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Thread: Jack Vance

  1. #1
    King of the Lurkers. Moderator Keyoke's Avatar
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    Jack Vance

    I just picked up a book by the artist named Barlowe. If you never heard of him, he does alot of fantasy art, but, he did two trades of art from a variety of books.. Of a variety of characters.. Anyways..


    I've often heard of Jack Vance, but, recently, I've had this urge to pick up a book or two of his. I've heard lots about the "Dying Earth" series, but, the one I recently found was something about Nine Princess of Hell or something like.. Anyone know this one?

    About a dude who tracks these princes down for revenge..

    Thanks

    Keyoke

  2. #2
    Would that be Barlowe's Guide to Extraterrestrials?

    Jack Vance's Dying Earth series (The Dying Earth, Eyes of the Overworld, Rhiallto the Marvellous, Cugel's Saga) are more fantasy than SF, but very good nonetheless (the spell system is the inspiration for the D&D spell system).

    When you said Nine Princess of Hell, my first thought was Roger Zelazny's Nine Princes in Amber, but then it occurred to me you may be talking about a Jack Vance novel but unsure of the title.

    If so, the series would be The Demon Princes (The Star King, The Killing Machine, The Palace of Love, The Face, and The Book of Dreams).

    I really liked this series, especially The Killing Machine and The Face.

  3. #3
    \m/ BEER \m/ Moderator Rob B's Avatar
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    Re: Jack Vance

    Originally posted by Keyoke
    I've heard lots about the "Dying Earth" series, but, the one I recently found was something about Nine Princess of Hell or something like.. Anyone know this one?

    About a dude who tracks these princes down for revenge..

    Thanks

    Keyoke
    Yes, The Dying Earth sequence is excellent, though more fantasy than SciFi even though it takes planes thousands or millions of years in our future.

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    Read "The Killing Machine" when I was in my teens, 3 decades ago. Have reread the whole set every couple of years.

    It has many elements of "The Count of Monte Cristo" but I would not say Vance stole any ideas. The story line is so believable, Vance's worlds are so palpable.

    I would personally like to spend a year or two on his planet "Thamber" which is in "The Killing Machine". Smade's Tavern on Smade's World is another place I would like to spend time at.

    Understand one thing. Unless you have gone to Oxford, you MUST have a large dictionary at hand for Jack Vance uses large words, and he uses them CORRECTLY.

    I think I added 10% to my vocabulary because of reading Jack Vance.

    His other series that I LOVE is the "Planet of Adventure" 4 book set. Get the large size volume that has all 4 books in it. It's currently on Amazon.com and eBay.

    The title of the series sux... But the aliens and the Planet Tschai are absolutely wonderful. Totally believable, completely alien.

    Asimov and Clarke and all the others got a lot of hype in the 60s, 70s, 80s... You get the idea. They overshadowed Vance, which is too bad as his stories are better adventures. Palpable people in plausable situations.

    Enjoy.

  5. #5
    Next to Arch Stanton ezchaos's Avatar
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    I've never heard of the book by Vance you're talking about, Keyoke, but I did love The Dying Earth books.

    One of the villians from Cugel's Saga is in Barlowe's Guide to Fantasy (or whatever the newer book is called).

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    My favourite Jack Vance series is The Cadwal Chronicles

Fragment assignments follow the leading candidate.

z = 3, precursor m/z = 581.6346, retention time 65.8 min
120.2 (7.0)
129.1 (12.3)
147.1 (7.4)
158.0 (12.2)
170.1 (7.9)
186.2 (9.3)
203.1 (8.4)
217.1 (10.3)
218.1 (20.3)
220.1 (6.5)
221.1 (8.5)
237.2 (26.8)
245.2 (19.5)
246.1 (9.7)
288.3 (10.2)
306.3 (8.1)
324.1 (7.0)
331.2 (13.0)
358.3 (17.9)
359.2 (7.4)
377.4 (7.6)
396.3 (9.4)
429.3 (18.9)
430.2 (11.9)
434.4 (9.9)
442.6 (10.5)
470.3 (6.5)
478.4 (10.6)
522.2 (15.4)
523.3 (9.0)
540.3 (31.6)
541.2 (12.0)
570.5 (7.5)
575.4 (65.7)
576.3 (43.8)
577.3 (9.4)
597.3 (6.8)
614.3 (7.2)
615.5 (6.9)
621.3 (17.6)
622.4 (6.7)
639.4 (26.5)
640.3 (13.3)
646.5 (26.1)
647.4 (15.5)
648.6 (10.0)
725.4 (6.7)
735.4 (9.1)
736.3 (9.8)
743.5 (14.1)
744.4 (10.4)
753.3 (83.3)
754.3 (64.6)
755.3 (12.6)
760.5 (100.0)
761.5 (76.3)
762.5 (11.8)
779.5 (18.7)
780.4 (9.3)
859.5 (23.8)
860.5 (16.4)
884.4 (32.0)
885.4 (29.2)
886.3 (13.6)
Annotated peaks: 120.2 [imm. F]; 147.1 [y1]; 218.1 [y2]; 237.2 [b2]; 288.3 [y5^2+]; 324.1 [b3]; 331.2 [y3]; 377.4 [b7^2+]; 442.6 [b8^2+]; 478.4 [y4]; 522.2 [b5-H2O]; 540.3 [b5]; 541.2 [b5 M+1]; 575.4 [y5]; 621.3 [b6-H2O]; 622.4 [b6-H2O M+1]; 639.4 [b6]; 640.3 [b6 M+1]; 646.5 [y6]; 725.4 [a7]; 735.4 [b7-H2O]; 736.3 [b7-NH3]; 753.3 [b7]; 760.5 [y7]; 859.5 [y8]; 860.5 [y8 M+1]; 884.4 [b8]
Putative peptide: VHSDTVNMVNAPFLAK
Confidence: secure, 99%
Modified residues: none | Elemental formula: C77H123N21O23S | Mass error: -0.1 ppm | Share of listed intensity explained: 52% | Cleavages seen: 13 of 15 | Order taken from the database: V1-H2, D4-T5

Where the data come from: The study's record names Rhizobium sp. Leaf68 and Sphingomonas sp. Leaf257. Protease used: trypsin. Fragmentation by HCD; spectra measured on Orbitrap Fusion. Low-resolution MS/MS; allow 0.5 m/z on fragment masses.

Araminta Station
    Ecce and Old Earth
    Throy
    He has a wonderful way with words. His use of the English language is spell-binding. Definitely on a par with Orson Scott Card and Cordwainer Smith at least

    42

  7. #7
    The only thing from Jack Vance that I've read was His novella The Last Castle. I read it when I was very young and it is THE book that got me into SF.

  8. #8
    Child of the River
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    The Dying Earth reads like a book of myths.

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    I like jack Vance alot, he's a good sci-fi mystery writer.
    The Demon Princes are good, as i've read all five books, and i think they're the best of his works that I've read.
    The Dying Earth is very good, and very tragic in a way, as you know they're all going to die in a couple of decades.
    I didn't finish "Eyes of the Overworld" as I couldn't stand Cugel's personality - wanted to strangle him!
    Another good book of his is "Big Planet", which I can definitely recommend.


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    To Corwwyn, (you've got a funny way of spelling Corwin)

    I just wanted to say that I'm amused that you like the Killing Machine and the Face best. Personally, I think the Killing Machine is the worst. My favorites are the Star King and the Book of Dreams, after that it might be the Face.
    That planet in the Palace of Love where they specialise in poisons was creepy.

    I, too, expanded my vocabulary a lot when I read JAck Vance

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    From The Killing Machine:

    frowsting
    sollipstic
    rhodomontade
    cockalorum
    siccant
    caravanserai

    All genuine Vance~ ism's

    42

  12. #12
    Heh, the namefilter of a certain famous mmorpg didn't like me very much, until this variant finally got past it.

    I kept it because I didn't really want to end up Corwin1948732326 or somesuch.

    It's been a few years since I read the Demon Princes(gonna read them again after xmas), but as best I can recall, The Killing Machine had an impressive fight sequence and a satisfying ending, and iirc, Kirth ended up with enough money to form a bank to make funding his future Demon hunting much, much easier.

    The Face I remember as being a good read all the way through, with a nice ending, and...didn't he "get the girl" in that one?